One evening in March, 17-year-old Hailey Moreno and her family began another night of a novenario, a nine-day period of prayer that follows a death, over Zoom. Behind their house, she could hear the whistles of a football practice at El Rancho High, a sign that school life was beginning to rebound.
Rosaries in hand, the family prayed. Their sorrow began in January when Hailey’s father, Arturo, felt sick. Hailey’s mother, Hortencia, struggled to get out of bed, while her grandmother, Pompella, started coughing.
Except for Hailey, all six members of the Moreno family came down with COVID-19, suffering from coughing fits and fevers. Hailey, who was studying for final exams and beginning her final semester at Ellen Ochoa Prep Academy, watched as her mother, grandmother and father were sent to the hospital.
Hailey’s mother slowly recovered, while her father and grandmother remained hospitalized, their health fluctuating for weeks. She struggled to balance schoolwork and attend online classes while tracking their conditions.
Hailey and her sisters video-chatted daily with their father. One of his biggest dreams was for his four daughters to attend college, and one day Hailey was able to tell him that she had been accepted to Cal State L.A. He moved slightly, she recalled, but couldn’t respond.
Pompella, who had helped raise Hailey and her sisters, was struggling too. On Jan. 28, a Thursday, Hailey was taking a nap when around 3 p.m. she woke to the sound of running.
“Everyone was crying,” Hailey said. Her grandmother had died. The family continued to pray for Arturo’s recovery.
But that Saturday, his oxygen level plummeted. In the afternoon, a nurse called and encouraged the family to spend the next hours with Arturo, who remained on a ventilator.
“We would just beg him to breathe,” Hailey recalled, as she and her sisters sobbed on a Zoom call with their father. Arturo Moreno died during the early hours on Sunday, three days after his mother.
These days, Hailey experiences intense sadness when she logs into Zoom classes because it was how she last spoke to her father. Sometimes, she expects to see him on the screen. Any time she begins to feel distracted in class, Hailey said, she remembers January, when her father and grandmother were still alive.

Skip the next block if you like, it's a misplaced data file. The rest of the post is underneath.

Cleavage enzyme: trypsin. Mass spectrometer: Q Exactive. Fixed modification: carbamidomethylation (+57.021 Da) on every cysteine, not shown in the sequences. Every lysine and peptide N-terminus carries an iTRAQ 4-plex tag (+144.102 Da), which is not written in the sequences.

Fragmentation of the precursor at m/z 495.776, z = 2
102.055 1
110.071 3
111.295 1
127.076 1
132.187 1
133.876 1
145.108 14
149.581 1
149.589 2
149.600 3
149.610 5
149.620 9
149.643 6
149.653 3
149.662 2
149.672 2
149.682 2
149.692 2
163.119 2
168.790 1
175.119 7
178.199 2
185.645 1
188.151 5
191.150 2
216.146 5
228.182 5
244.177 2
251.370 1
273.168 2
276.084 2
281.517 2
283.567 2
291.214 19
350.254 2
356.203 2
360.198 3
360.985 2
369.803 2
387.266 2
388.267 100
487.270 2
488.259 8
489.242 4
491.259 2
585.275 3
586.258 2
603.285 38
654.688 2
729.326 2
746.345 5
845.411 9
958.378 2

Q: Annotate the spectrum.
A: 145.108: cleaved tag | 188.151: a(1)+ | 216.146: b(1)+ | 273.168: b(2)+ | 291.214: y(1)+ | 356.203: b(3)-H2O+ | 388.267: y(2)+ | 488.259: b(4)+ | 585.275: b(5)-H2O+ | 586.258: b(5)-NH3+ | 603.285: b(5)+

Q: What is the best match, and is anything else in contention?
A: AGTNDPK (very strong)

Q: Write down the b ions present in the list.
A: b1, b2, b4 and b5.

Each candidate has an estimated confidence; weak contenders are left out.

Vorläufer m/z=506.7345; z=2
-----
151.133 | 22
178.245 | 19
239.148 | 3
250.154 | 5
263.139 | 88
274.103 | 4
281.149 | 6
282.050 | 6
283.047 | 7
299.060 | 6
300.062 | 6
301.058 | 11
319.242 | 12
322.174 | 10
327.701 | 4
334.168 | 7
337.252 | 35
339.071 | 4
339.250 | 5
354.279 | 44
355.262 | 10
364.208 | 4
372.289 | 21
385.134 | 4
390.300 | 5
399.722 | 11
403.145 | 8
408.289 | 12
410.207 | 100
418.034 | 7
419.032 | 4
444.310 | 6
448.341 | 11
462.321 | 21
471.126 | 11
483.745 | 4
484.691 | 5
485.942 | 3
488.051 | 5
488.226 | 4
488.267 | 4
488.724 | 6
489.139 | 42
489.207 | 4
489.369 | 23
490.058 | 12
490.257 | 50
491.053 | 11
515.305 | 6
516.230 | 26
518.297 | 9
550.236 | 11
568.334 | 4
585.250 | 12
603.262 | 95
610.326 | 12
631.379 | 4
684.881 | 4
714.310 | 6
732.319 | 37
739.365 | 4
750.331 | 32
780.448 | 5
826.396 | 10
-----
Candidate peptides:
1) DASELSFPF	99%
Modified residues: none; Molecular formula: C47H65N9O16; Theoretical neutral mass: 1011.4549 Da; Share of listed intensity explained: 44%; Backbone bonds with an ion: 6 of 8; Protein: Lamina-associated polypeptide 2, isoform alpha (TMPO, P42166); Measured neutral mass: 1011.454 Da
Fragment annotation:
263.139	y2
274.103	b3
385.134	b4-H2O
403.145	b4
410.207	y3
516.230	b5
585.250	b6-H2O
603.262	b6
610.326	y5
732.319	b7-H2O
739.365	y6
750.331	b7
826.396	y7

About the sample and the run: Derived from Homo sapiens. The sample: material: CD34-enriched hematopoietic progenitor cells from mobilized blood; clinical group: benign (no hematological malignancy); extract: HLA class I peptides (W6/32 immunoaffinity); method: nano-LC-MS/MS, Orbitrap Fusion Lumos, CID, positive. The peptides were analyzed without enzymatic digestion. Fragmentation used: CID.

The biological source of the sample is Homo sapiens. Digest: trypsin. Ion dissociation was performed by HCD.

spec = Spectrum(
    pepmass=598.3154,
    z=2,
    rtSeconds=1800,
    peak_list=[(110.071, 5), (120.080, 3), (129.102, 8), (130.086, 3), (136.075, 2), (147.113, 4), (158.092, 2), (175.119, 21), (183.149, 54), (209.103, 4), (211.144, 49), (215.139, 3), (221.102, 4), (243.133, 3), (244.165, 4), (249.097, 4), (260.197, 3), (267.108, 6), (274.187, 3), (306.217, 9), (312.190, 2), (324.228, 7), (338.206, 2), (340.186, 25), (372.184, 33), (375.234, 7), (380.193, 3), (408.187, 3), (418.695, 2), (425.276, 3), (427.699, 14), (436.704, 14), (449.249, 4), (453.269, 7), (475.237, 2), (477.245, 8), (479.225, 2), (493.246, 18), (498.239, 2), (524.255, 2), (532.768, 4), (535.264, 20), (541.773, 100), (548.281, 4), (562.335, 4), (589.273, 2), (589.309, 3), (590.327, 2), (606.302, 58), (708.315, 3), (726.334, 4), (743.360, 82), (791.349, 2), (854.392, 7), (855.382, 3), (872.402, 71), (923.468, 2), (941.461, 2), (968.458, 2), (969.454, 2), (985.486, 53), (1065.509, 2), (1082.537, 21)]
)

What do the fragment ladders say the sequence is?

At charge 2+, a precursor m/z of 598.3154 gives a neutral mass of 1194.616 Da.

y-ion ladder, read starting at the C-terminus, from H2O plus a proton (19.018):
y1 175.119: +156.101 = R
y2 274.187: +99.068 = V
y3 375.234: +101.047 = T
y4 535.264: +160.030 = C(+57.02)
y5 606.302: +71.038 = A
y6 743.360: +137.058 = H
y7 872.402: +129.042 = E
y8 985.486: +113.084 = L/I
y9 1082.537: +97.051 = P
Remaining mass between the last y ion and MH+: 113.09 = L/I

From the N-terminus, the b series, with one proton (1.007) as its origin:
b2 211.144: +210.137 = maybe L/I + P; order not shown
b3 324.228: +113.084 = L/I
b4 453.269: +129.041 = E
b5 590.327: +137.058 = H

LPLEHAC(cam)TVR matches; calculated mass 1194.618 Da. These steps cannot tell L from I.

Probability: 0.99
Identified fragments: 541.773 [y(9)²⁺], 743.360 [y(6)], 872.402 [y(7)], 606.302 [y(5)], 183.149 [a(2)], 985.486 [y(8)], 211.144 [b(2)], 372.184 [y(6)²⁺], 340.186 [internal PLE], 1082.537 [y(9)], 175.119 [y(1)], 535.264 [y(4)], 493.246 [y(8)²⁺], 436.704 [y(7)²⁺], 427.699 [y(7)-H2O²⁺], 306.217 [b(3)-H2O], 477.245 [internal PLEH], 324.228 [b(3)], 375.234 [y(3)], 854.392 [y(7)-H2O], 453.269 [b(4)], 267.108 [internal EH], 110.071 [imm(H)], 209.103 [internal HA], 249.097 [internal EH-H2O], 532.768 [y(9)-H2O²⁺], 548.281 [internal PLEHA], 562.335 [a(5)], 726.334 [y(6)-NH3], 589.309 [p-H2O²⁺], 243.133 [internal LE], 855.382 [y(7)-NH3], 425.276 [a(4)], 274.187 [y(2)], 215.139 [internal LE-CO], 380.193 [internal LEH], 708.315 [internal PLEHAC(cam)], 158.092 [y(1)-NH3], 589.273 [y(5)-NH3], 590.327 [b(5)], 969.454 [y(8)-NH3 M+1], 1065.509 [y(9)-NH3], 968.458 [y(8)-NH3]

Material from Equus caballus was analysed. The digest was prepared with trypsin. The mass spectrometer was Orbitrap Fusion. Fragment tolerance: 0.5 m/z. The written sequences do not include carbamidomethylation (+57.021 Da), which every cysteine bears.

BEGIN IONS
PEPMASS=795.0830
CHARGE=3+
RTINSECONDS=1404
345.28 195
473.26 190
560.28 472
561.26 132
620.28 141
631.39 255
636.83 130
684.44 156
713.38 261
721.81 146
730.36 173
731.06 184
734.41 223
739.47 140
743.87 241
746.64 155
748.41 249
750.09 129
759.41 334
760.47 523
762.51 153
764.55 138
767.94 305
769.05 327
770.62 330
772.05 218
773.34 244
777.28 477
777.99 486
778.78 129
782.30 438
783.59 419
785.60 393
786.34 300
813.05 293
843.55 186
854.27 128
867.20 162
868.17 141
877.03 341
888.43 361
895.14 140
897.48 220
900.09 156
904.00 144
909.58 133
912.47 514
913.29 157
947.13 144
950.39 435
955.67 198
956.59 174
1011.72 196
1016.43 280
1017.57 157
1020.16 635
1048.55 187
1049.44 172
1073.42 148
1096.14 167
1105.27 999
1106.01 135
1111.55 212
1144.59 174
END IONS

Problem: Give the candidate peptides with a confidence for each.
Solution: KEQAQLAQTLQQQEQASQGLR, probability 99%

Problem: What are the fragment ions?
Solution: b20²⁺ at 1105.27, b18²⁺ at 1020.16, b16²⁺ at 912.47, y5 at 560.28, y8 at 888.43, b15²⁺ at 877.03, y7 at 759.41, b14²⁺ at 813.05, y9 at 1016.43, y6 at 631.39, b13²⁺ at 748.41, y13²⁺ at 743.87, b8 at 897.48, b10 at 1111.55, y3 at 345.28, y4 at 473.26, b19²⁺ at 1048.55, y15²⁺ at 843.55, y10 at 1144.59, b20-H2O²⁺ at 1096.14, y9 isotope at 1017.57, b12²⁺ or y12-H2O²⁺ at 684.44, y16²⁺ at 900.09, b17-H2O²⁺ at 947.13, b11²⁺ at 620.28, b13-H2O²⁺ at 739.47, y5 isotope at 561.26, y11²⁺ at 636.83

She and her sisters have become closer than ever, rallying around their mother as they try to find a new routine. She also is trying to look to the future. She was accepted to UC Riverside, which she will attend in the fall.
“It’s hard. You see other kids your age ... you hear from them, and teachers, and it’s just, their lives seem so normal,” she said. “It’s not. Nothing is normal.”
Mental health counselors like Jacqueline Felix faced a flood of referrals when school resumed this semester.
The district created group grief sessions out of need. Felix’s middle school students are often in a state of disbelief, she said, and some harbor intense anxiousness about the coronavirus.
“They know that this is a global pandemic and they know they’re not the only ones,” she said.
Often, schools will offer grief counseling following a death of a student, employee or family member. This year, it has been a year-round service.
The way children process grief varies by age. Elementary school children are quick to remember how a grandparent played with them, but find it difficult to grasp the finality of death, Felix said. Older adolescents have an understanding of the aftermath of unexpected tragedies.
Recently, a sense of relief and optimism has entered the grief group sessions, Felix said. Some of the students’ parents have received a vaccine for COVID-19.